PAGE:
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NPR investigation reveals significant failures at immigrant detention facilities


In the country's bitter debate over immigration and border policy, immigration detention has become a flashpoint. Now an NPR investigation stretching over more than three years has revealed a massive trove of government records. They show that the government's own experts found barbaric treatment, negligent medical and mental health care, racist abuse and what one expert called astonishing failures inside these detention facilities. Administrations under both Donald Trump and Joe Biden fought the release of these records. NPR investigative correspondent Tom Dreisbach has been reporting this story. Good morning, Tom.


FADEL: OK. So before we get to the actual findings, can you give a sense of who was writing these reports and what they were looking for?

DREISBACH: Yeah. So these reports are written by experts in subjects like medical care, mental health, use of force and environmental safety. Now, these experts are hired by the Department of Homeland Security to investigate complaints and claims of civil rights abuses in immigration detention centers. So these are facilities that lock up immigrants on behalf of Immigration and Customs Enforcement, or ICE. The goal is to make sure people show up for their appearances in immigration court. Now, that could include people who crossed the border seeking asylum or people who entered the country illegally who are fighting deportation.

Now, these inspectors are known to find problems that others overlook and to write in a much more unvarnished way than you hear in a typical government report. The government has been fighting our efforts to get these reports since 2019. So we later filed a lawsuit. And it took years, but a judge found that the government had violated the Freedom of Information Act and ordered them to send us these files.

FADEL: And a reminder that it was both the Trump and Biden administration that fought the release of these files.

DREISBACH: That's right.

FADEL: What do they say?

DREISBACH: We got more than 1,600 pages of reports covering more than two dozen facilities all across the country from 2017 to 2019 'cause that's when our lawsuit started. These inspectors found serious problems - pepper spraying of mentally ill detainees, retaliation for filing complaints, ignoring medical problems, filthy conditions, including a cockroach found on a medical exam table and medical instruments covered in grime. Some of the examples that stick out - in Michigan, a man who had just had surgery and had active surgical drains was placed in general population with no bandages and no wound care and no medical appointments. And when the inspector asked about it, the facility's medical director said he had no idea. In Pennsylvania, a mentally ill man was locked into a restraint chair, and a group of male guards gave the lone female guard a pair of scissors to cut off his clothes and conduct a strip search. The inspector said there was no justifiable reason for this and called the kind of cross-gender strip search barbaric.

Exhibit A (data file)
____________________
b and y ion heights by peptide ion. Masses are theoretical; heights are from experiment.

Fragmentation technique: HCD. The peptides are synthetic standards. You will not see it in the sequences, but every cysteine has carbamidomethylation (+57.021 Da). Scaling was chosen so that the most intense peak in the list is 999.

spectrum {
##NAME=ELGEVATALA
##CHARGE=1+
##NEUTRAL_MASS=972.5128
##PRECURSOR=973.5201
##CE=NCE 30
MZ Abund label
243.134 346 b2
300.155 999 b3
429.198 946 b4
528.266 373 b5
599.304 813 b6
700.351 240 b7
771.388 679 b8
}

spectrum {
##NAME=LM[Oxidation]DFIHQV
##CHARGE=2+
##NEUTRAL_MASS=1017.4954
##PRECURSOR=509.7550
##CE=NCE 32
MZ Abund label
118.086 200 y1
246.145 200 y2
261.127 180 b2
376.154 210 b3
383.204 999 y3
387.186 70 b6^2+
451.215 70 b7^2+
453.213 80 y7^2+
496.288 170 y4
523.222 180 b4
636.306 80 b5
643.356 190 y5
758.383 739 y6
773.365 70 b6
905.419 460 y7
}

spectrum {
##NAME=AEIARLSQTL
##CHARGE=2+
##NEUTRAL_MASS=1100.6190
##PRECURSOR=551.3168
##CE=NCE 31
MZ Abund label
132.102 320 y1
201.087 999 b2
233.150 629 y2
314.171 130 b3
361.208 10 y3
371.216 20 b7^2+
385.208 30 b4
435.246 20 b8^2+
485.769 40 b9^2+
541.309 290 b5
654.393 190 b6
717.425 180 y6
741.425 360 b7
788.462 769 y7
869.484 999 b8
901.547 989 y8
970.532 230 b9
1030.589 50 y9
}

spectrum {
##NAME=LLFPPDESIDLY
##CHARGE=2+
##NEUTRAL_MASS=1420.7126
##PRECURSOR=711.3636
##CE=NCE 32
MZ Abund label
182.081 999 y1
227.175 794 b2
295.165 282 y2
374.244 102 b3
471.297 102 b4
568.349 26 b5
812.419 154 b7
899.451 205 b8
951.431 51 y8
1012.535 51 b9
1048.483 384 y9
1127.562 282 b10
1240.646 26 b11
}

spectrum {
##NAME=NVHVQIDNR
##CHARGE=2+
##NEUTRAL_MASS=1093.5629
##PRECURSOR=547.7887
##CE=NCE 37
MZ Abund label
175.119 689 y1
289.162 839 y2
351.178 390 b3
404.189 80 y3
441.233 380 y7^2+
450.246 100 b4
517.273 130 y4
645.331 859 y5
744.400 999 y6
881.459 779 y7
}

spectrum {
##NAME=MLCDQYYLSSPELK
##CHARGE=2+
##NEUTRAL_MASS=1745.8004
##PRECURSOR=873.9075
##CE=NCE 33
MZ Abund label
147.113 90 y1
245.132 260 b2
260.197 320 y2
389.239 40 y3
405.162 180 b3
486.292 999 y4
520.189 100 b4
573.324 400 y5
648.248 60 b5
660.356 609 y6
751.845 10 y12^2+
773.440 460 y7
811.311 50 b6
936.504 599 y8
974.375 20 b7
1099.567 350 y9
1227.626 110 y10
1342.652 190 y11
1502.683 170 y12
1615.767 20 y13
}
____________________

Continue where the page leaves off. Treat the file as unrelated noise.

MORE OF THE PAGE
FADEL: You're describing some pretty troubling things, but you first requested these records in 2019. It's 2023. How have conditions changed since then?

DREISBACH: Right. And a White House spokesperson said in a statement that these reports document conditions under the prior administration, meaning under Donald Trump.

FADEL: But they're not releasing the documents from today either, are they?

DREISBACH: That's right. We've requested newer documents. We're still waiting for the government to send us those documents. But I should say that the Biden administration, in their statement, did not contend that conditions have gotten better on their watch. Should say, I also reached out to the Trump campaign. They did not respond. And experts and immigration attorneys I spoke to said the COVID-19 pandemic really made conditions inside detention worse in many ways. Several of these reports include warnings that because of overcrowding and poor cleaning, lack of vaccination practices, people were vulnerable to respiratory illnesses. And then during the height of COVID, a lot of inspections were done remotely, like over Zoom or just looking at paper records.


DREISBACH: And so there was even less oversight of this system. I talked about all this with Eunice Cho. She has spent years visiting these facilities for the ACLU.